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How Did Valentine's Day Start + Is It a Jewish Holiday?

We’ve all heard of the “Aha!” moment – when you have a realization.

We’re having that, plus an “Ahava” moment about Valentine’s Day, and February in general.

In case you don’t know, “Ahava” means “love” in Hebrew, an idea celebrated in lots of our original jewelry designs.

Judaica-inspired jewelry is, of course, our passion, and we’ve been asking ourselves if Valentine’s Day is really our kind of thing, thinking that February 14 is a Christian holiday.

Our research leads us down a path that really was unknown.  

Saint Valentine Image

Do you know about Lupercalia?

We didn’t either.

And Saint Valentine?

Nope, had no clue who he was.

Let’s begin, shall we?

The original February festival that proceeded Valentine’s Day was the pagan festival of fertility called Lupercalia.

The Church was eager to replace this “festival,” and here’s why:

  • Lupercalia was a fertility festival that honored Lupercus, the protector of sheep and goats from wolves and the female she-wolf, Lupa, took care of orphans.
  • Naked men would run all over the streets snapping these leather strips at random women who waited, hoping to prevent them from being infertile.  
  • Another strange, or rather bizarre act, was a couple chose an orphan to live with them and be (yuck) intimate with them for a year.
  • February was named after the “februa”, or leather strips—and February was the last month of the old Roman year. So, perhaps it was all a party-atmosphere?

You can see now, why the church was eager to replace this festival and make it a day of love?

Remember, this was around the 3rd century in Rome.  

Which leads us to the life of Saint Valentine of Rome, the patron saint of lovers.

He actually wasn’t lucky in love at all and was beheaded.  

You see, Valentine was a temple priest who was trying to convert people to Christianity.

He was sent to Rome under the rule of Emperor Claudius Gothicus, who was said to be a tough and cruel leader.  

So, Valentine, of the Christian faith, sneaks into prisons and secretly marries couples of the Christian faith.

A huge NO NO!

Even more so, he aides Christians that were being persecuted by the Romans.  

These were, of course, serious crimes.  

Then, Valentine even tries to convince Claudius of converting to Christianity, where he was commanded to renounce his faith or be beheaded.

Guess what happened-- Yep, he refused to renounce his faith and was executed February 14, 269.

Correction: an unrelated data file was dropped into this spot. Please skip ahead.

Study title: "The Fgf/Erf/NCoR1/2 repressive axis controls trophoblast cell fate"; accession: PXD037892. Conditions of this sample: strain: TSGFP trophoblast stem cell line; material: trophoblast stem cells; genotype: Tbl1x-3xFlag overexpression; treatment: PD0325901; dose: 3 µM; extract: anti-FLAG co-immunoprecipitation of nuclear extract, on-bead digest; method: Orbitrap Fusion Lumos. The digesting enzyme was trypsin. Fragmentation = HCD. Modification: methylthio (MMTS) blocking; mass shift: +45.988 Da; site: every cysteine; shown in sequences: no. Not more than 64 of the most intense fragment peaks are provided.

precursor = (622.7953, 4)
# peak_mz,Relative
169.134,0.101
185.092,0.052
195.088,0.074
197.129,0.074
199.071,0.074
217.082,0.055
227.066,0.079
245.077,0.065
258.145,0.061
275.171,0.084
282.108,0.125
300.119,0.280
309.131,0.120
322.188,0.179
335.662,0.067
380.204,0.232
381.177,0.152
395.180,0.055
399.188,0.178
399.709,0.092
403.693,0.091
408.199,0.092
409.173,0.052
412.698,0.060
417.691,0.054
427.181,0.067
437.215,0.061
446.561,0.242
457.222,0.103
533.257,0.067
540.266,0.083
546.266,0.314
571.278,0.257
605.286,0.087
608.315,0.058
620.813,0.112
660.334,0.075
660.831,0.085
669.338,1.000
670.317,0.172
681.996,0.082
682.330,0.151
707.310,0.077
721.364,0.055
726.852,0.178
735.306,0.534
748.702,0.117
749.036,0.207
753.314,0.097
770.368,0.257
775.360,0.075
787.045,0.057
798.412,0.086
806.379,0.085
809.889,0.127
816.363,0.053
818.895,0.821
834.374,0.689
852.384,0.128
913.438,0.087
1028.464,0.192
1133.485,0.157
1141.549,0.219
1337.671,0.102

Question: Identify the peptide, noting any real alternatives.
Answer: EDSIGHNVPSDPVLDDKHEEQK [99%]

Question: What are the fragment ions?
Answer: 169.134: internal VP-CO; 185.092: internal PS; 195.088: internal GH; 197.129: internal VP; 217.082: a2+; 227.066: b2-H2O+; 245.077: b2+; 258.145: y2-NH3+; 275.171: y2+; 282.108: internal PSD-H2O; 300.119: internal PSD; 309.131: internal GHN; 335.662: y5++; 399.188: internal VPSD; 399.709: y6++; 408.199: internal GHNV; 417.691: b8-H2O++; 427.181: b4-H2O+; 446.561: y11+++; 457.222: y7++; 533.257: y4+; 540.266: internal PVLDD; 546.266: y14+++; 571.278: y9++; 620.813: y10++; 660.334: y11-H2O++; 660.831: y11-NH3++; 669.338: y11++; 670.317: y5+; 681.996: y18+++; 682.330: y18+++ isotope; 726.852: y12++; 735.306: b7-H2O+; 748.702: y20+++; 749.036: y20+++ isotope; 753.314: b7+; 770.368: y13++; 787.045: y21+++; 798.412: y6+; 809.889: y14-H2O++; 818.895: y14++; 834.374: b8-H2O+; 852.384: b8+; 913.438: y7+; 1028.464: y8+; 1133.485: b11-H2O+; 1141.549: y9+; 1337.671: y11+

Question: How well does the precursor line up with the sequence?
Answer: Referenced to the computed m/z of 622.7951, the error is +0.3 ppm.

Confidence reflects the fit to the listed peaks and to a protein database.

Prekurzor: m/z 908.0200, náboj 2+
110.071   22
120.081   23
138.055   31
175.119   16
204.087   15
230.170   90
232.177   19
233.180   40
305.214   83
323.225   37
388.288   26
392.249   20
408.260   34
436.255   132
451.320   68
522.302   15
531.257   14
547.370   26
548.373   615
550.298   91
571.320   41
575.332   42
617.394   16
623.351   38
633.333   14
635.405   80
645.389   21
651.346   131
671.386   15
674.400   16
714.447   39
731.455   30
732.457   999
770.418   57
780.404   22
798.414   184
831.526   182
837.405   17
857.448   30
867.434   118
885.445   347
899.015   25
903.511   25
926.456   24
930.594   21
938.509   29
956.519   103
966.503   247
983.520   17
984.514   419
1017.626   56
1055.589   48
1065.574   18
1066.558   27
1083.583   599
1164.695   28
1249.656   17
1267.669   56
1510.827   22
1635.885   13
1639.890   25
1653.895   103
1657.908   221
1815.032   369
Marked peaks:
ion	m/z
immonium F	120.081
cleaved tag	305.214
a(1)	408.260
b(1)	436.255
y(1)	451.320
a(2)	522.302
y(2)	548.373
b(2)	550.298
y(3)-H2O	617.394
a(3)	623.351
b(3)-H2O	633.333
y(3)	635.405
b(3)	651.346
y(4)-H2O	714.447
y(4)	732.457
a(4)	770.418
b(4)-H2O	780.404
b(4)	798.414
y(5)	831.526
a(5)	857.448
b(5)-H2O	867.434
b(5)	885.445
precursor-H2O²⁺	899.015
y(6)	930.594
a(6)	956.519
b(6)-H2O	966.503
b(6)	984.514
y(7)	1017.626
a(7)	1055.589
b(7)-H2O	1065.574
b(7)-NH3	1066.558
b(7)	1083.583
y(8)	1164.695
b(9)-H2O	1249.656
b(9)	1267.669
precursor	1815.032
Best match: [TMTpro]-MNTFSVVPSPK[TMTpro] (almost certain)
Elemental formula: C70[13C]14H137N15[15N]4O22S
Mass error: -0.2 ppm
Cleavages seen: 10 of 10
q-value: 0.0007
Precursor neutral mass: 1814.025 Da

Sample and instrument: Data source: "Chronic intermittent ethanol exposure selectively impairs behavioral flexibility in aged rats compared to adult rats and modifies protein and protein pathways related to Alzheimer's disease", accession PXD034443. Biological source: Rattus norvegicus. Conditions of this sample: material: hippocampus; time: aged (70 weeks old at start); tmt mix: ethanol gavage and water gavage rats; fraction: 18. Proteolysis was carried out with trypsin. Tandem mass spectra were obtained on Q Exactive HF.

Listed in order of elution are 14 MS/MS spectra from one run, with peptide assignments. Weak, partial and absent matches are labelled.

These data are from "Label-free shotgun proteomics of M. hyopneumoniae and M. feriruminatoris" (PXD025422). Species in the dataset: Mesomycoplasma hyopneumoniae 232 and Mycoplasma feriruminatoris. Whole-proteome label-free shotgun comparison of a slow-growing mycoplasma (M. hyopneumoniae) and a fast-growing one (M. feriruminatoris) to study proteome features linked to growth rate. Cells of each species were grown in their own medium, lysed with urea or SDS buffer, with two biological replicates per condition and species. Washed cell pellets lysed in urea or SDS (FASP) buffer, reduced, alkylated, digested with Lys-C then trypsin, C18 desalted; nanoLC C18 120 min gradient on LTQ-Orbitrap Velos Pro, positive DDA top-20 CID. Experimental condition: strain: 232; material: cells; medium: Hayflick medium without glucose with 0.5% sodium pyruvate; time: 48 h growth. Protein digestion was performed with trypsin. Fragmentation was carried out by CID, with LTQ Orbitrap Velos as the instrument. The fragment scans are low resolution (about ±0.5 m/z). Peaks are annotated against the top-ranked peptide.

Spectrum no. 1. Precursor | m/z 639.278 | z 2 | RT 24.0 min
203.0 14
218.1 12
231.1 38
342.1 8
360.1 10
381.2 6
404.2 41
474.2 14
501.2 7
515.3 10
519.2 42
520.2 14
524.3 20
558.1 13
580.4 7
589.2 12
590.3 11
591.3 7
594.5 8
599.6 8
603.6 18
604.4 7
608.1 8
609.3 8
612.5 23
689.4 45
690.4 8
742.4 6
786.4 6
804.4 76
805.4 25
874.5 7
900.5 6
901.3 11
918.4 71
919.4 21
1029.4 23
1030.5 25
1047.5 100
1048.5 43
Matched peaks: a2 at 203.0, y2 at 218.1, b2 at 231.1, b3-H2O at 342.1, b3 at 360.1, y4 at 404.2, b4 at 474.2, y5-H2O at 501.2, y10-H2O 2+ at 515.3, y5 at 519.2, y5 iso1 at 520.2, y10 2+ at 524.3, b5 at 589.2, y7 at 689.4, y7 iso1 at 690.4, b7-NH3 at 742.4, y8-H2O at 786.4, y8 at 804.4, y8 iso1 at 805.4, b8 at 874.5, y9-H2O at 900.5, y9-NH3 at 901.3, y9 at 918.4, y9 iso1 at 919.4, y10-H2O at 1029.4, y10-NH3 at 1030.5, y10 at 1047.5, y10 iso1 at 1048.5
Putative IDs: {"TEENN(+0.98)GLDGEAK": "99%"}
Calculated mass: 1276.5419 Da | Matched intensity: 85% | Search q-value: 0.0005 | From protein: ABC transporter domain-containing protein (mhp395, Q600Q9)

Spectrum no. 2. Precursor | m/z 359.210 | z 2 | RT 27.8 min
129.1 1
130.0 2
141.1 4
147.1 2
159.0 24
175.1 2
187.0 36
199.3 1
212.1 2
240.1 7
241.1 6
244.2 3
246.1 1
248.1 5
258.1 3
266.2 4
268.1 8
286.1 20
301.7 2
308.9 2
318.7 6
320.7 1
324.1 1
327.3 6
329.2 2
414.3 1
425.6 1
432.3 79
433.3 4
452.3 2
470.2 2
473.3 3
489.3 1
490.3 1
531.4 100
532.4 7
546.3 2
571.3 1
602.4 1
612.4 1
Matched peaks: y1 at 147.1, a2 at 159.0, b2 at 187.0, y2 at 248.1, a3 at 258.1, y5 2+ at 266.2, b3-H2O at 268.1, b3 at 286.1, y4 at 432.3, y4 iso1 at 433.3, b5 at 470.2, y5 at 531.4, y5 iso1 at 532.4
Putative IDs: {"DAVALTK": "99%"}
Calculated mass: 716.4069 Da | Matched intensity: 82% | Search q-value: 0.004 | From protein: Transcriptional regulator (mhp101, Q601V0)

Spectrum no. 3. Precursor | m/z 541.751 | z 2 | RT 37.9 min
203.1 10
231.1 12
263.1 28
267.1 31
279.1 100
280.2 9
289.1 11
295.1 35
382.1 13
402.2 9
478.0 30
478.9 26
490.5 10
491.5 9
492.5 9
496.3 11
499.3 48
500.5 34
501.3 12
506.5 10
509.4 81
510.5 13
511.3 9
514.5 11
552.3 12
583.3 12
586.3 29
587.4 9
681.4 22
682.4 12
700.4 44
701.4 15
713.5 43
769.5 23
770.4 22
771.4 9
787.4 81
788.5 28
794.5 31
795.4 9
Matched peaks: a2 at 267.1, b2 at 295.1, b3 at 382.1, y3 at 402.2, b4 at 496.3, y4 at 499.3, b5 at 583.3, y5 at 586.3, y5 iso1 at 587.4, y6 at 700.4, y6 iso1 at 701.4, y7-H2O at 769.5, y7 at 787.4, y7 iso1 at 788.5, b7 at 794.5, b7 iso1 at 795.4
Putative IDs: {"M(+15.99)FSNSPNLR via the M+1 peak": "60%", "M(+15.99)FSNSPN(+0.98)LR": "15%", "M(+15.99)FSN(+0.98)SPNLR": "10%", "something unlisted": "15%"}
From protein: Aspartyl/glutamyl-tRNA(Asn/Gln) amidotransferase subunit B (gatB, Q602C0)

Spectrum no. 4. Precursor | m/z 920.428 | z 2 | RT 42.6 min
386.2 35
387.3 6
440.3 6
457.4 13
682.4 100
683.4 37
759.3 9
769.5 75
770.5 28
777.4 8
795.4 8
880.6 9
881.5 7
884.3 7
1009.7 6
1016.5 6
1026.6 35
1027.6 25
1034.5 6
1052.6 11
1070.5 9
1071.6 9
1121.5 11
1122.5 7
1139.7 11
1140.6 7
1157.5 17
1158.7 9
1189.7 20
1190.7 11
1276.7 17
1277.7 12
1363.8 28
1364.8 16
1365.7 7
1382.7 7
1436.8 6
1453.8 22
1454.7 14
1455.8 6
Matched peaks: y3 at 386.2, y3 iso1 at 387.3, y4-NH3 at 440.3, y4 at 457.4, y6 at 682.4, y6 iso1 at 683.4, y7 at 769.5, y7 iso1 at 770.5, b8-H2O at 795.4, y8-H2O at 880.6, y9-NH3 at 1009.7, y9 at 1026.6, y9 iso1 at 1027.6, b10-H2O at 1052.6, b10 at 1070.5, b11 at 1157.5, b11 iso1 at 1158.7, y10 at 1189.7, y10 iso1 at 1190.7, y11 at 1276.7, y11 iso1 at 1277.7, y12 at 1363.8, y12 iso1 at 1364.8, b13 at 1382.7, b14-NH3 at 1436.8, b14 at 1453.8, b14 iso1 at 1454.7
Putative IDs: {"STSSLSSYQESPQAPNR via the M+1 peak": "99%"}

Another variation of the story of his life also tells of the time he healed the jailer’s blind daughter.  

The day he was to be executed, he left her a note and signed it, “your Valentine.”

And from that historic day forward, February 14th became the day of the Saint of lovers.

How did we get from this scene described above to lacy love-letters, romantic roses, and heart-shaped boxes chocolates?

love jewelry

Speaking as a nice Jewish girl, with almost six thousand years of monotheism behind me, I’m really not sure.

But we do know that monks spread the idea of St. Valentine’s Day to England and France.  But, the poet Goeffrey Chaucer, is really the stronghold behind the courtly romance of the day.  

You do remember that Shakespeare wrote about the link between love and Valentine’s Day in “Midsummer Night’s Dream,” don’t you? (I had no clue, but go along with it)

And so, in the 19th century exchanging love notes, cards and candy-- aka “valentines” started to spread throughout Europe and America.  

And it hasn’t stopped since.

So, basically the original St. Valentine martyred himself for the Christian faith on February 14th for his religion and as a result, we now have Valentine’s Day as we know it today.

From the strangeness of leather whips in February to a Saint Valentine, we now have adorable cupids, cards and chocolate candies...oh, and jewelry!  

Can’t forget jewelry.

Meanwhile, let’s just stick with the idea of human AHAVA.

No ritual whippings with pieces of goat-leather, and no mama wolves, please.

How about a nice little necklace—a current favorite is our square gold heart pendant, a modern look with a window looking to your soul on a solid gold chain. The slightly organic shape of this piece gives this necklace a really sensuous, handmade, artistic feel.

gold heart necklace

The words from the Song of Songs (Shir HaShirim, Chapter 6, verse 3a) written by King Solomon is a poem of love.  The Hebrew translates into English, “I am my beloved’s and my beloved is mine.” This is a very popular phrase and a dedication of love between two people.  It can often be heard recited as wedding vows, seen written on a ketubah, and found on jewelry such as this sterling silver pendant in Hebrew script.

hebrew love necklace

 

So, yea-- Valentine’s Day is our thing.  

We hope it’s yours too.  

And you know what, choose whatever says “I love you.”

Happy Valentine’s Day.

Let us know your thoughts about Valentine's Day!!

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1 comment

  • Hi – I don’t remember them teaching that at Beckford!

    Nancy Perren (Gina's grandma)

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